Mass for Australia Day 2023
Readings: Isaiah 32:15-18; Psalm 84(85):9-14; 1 Corinthians 12:4-11; Matthew 5:1-12
Dear sisters and brothers,
Today, we celebrate Australia Day. Indeed, we have much to celebrate and give thanks to God. Australia earned the title, “Southland of the Holy Spirit” long before Captain Cook sailed the East Coast. It was a title given in 1606 by Captain Pedro Fernandez de Quiros of Portugal. No other nation has received this title. This is not to say that this land belongs to Christian settlers. Rather, it should serve as a reminder to us Christians to live up to its call to be a beacon of integrity, justice and life-flourishing for us.
This is what the prophet Isaiah speaks about in the first reading. In a time of exile and hopelessness, he assures God’s people that God would pour out the spirit from above and enable them to live in peace, justice and prosperity. These words follow God’s judgement upon those who have lived self-absorbed lives. Isaiah condemns those who have exploited the poor and failed to free the oppressed. The prophet’s message is relevant to us today as we are challenged to bring peace, justice and security to those unjustly deprived of it.
The Gospel presents us with a similar if not more decisive challenge. Jesus puts to his disciples an alternative vision of life, which is polar opposite to what the dominant imperial system has to offer. His mission was aligned with God’s compassion for the vulnerable, including the blind, the deaf, the captive and the downtrodden. He was sent to bring outsiders inside God’s circle of love. Jesus’ subversive message and style would continue to be characterised by radical embrace of the poor and equally radical challenge to the privileged.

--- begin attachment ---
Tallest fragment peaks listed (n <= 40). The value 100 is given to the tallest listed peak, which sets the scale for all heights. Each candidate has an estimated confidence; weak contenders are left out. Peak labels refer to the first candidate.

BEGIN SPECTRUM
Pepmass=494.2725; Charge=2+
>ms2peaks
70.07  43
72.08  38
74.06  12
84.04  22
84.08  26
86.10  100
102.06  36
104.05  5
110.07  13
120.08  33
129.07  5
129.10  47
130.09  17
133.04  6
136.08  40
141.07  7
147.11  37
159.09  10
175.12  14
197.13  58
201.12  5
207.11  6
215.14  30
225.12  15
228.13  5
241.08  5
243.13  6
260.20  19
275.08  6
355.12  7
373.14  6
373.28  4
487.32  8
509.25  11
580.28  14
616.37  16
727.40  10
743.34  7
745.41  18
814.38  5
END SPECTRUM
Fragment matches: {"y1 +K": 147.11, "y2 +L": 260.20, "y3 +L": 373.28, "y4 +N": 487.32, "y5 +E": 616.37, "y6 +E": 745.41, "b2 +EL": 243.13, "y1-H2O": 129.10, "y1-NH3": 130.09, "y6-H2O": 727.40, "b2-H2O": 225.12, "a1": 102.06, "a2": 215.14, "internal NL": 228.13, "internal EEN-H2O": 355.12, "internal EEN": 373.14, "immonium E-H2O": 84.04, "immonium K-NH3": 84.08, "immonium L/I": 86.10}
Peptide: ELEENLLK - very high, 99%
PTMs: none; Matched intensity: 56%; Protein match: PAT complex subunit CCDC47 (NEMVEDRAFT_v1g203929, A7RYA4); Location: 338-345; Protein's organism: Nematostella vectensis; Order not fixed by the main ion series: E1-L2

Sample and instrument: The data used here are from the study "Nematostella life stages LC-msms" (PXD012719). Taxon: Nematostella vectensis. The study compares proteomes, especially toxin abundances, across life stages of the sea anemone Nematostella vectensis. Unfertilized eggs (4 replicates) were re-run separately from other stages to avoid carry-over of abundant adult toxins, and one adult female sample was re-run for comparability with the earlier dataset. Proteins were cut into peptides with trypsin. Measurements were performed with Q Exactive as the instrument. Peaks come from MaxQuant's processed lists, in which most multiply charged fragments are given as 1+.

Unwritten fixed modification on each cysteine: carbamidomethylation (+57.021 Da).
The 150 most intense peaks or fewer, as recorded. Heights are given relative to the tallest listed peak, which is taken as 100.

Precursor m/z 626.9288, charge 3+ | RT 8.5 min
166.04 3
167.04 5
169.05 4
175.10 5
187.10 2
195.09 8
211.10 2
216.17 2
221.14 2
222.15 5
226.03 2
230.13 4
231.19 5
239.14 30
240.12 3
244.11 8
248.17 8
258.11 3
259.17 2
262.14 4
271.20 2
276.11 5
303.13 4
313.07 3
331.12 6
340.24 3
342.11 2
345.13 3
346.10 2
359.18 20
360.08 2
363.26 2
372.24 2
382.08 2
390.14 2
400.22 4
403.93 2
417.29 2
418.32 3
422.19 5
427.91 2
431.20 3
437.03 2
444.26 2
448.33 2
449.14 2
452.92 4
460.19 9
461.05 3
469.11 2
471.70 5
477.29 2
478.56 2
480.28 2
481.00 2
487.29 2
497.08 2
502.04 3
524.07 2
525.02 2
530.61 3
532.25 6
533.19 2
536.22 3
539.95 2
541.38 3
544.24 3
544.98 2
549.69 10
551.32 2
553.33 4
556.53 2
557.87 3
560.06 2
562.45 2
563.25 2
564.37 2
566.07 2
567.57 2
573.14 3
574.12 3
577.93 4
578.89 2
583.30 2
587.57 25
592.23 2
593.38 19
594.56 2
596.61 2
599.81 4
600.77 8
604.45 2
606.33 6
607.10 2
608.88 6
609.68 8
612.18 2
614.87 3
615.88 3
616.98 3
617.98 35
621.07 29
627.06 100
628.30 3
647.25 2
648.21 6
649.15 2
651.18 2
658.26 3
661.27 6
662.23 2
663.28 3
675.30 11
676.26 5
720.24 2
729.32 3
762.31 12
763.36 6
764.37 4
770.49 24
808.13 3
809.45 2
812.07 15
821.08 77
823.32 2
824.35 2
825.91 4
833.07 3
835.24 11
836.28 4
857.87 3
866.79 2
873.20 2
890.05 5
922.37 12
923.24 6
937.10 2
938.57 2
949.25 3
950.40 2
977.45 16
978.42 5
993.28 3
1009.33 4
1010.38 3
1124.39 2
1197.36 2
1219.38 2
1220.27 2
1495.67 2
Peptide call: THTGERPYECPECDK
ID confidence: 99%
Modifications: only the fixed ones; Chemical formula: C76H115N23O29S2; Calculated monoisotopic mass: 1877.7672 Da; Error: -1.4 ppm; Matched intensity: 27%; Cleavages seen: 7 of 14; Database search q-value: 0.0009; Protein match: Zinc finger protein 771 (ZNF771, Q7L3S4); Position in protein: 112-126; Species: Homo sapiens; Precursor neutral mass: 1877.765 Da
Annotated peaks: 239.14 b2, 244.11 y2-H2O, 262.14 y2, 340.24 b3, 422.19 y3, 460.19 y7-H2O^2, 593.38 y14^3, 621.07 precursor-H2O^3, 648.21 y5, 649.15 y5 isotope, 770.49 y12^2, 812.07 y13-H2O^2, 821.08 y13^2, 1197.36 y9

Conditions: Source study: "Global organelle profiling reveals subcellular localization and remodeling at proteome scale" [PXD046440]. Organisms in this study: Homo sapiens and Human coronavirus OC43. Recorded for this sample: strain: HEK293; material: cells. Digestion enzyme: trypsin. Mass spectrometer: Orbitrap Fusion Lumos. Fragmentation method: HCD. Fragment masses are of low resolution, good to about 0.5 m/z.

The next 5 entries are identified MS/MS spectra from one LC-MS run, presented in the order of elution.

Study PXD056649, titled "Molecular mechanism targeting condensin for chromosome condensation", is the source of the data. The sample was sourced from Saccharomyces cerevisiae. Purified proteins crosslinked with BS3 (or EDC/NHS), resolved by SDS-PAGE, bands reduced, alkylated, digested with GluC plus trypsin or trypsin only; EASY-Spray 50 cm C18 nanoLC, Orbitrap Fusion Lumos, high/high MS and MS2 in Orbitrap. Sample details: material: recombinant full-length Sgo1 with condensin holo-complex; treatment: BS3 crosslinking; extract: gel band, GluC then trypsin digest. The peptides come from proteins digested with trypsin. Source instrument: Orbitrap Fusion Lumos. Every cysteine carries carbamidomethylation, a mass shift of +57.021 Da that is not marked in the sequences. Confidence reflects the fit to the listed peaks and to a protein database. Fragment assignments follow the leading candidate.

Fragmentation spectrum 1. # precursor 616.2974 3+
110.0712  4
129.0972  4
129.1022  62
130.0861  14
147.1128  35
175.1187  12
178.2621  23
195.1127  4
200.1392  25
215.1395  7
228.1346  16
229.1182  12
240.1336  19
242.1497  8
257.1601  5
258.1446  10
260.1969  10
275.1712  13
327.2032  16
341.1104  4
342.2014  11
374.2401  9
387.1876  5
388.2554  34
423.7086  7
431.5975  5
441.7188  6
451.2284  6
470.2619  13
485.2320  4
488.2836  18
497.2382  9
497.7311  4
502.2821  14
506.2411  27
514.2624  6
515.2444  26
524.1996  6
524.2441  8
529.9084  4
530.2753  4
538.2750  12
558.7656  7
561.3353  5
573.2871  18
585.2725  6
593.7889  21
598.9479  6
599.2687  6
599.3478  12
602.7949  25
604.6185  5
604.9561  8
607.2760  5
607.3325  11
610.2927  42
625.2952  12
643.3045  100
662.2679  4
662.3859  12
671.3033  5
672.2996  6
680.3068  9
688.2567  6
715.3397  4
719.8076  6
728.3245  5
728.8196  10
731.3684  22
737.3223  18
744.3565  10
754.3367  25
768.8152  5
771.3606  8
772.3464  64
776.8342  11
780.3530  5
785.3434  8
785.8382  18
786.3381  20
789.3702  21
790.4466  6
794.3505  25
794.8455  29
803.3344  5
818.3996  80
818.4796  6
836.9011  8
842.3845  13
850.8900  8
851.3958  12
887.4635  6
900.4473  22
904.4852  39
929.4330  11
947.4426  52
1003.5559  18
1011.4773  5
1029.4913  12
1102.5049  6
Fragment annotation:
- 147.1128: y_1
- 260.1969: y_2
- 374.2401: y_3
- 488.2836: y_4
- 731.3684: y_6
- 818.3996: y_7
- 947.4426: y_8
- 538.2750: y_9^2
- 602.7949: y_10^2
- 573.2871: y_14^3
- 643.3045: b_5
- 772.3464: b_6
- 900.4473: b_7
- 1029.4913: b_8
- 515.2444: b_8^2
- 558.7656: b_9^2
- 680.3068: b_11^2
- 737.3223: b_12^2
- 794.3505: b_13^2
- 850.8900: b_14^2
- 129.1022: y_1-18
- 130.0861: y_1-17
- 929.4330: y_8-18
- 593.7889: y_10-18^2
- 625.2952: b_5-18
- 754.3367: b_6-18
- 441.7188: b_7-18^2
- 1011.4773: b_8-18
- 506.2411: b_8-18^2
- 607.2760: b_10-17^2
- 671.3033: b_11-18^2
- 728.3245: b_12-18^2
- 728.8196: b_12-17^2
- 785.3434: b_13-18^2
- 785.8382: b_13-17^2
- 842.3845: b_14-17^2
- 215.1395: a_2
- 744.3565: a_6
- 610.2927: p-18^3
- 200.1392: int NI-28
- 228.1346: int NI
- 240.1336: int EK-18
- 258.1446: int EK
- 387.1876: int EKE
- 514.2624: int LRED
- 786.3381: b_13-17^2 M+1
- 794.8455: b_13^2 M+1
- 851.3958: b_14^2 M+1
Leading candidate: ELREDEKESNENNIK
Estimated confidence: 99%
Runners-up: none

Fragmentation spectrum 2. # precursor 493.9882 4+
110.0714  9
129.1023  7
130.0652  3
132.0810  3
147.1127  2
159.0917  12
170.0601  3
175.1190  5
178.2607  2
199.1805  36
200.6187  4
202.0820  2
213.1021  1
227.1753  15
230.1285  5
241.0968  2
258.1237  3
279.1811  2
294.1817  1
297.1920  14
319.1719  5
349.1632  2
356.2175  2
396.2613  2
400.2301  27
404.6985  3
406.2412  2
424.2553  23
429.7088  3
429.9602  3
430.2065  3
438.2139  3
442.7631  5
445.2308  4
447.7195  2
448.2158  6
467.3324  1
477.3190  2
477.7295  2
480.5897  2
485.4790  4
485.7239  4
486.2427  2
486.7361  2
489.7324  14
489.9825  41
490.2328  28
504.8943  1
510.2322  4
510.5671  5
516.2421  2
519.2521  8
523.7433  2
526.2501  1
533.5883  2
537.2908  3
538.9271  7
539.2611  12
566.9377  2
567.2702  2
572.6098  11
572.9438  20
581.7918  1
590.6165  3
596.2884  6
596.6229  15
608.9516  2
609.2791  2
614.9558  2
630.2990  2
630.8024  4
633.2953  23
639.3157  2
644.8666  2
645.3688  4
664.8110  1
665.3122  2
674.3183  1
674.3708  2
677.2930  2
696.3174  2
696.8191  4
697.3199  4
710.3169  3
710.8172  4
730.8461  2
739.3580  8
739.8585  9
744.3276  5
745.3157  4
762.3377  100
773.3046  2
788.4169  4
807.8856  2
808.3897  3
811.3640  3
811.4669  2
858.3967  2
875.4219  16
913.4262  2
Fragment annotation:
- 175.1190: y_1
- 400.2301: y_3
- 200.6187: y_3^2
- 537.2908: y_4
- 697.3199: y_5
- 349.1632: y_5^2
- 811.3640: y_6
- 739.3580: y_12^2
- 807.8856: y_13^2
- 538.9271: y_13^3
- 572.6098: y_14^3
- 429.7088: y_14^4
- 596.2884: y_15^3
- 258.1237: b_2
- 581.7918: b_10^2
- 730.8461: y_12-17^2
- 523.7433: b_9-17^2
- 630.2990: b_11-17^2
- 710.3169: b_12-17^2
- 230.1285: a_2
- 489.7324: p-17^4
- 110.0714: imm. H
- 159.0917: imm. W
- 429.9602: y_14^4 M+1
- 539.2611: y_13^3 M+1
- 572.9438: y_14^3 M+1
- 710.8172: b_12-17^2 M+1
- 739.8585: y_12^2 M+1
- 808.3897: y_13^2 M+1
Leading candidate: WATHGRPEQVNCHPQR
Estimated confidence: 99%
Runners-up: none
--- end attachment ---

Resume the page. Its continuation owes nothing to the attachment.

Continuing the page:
God’s Word today causes us to reflect on our role in bringing about a more just society, especially for our First Nations people for whom Australia Day is mostly an occasion for grief. Today, therefore, should bring us together in the spirit of humility and reconciliation. As Christian Australians, we can both celebrate the good things we love about our nation, as well as recognize the wounds that need to be healed in the land and its people.
European settlement changed Australia. But we realise too that the descendants of the early settlers are all the richer and stronger with our first and our new Australians together. It is time for us to grieve with our indigenous brothers and sisters who are often left disadvantaged in so many ways. In the time of ecological crisis, we should also acknowledge the ancient wisdom of their culture that values its relationship with the natural world, a culture that is tied to the care of the land and its flora and fauna. The Western culture with its emphasis on technology, profit and consumption may not serve us well going forward without the ancient indigenous wisdom.
Of the many issues discussed, debated and voted upon, the Plenary Council showed strong support for the Uluru Statement from the Heart. Catholics have largely been ahead of the general community on First Nations concerns. We have long learned to honour indigenous languages, culture, wisdom, sovereignty and way of life. Calling for a First Nations Voice to Parliament to be enshrined in Australia’s constitution is indeed a momentous step.
We are called to restore what was lost and gather what was scattered. May the celebration of Australia Day move us to heal the wounds of our past, to bring justice to our present and prosper our future. May we follow the footsteps of Jesus who proclaimed the Good News of the Kingdom and enact the new paradigm of relational empowerment. May our missionary discipleship help bring about the transformation of our country and our world.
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